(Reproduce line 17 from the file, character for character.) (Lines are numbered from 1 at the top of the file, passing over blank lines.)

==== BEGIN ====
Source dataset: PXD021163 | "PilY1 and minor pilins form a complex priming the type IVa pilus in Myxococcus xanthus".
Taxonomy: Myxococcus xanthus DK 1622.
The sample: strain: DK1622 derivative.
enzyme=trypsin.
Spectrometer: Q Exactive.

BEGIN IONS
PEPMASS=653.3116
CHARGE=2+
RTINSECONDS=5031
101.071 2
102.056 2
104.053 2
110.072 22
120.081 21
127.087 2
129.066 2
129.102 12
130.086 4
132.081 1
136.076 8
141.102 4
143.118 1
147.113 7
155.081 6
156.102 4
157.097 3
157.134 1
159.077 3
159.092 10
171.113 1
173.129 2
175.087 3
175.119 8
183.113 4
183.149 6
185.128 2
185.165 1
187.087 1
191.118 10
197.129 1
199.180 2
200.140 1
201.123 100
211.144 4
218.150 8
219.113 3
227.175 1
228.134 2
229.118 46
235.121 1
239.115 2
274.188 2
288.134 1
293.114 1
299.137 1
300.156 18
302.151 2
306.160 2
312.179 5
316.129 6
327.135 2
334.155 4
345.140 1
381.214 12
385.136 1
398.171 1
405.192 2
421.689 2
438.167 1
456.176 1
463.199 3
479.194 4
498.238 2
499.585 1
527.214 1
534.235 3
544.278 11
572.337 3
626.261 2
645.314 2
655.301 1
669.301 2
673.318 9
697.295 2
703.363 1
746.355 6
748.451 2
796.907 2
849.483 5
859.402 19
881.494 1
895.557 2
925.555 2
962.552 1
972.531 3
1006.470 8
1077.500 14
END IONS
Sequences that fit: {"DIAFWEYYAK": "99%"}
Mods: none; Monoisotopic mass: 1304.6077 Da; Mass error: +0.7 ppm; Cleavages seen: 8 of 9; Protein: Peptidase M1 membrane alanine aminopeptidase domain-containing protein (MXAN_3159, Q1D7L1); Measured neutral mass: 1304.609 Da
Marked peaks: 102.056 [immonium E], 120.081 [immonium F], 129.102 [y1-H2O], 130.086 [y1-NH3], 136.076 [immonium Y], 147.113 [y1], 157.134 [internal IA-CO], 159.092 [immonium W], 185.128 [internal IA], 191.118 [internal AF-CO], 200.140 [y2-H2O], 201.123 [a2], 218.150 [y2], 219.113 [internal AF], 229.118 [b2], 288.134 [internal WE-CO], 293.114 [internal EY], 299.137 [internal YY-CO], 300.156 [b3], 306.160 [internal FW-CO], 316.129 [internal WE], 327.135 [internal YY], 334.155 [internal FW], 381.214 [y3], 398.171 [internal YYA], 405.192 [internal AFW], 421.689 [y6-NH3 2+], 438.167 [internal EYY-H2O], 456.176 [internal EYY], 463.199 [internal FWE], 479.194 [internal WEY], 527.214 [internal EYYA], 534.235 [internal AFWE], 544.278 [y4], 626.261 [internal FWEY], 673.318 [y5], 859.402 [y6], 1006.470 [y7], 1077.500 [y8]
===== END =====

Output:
129.102 12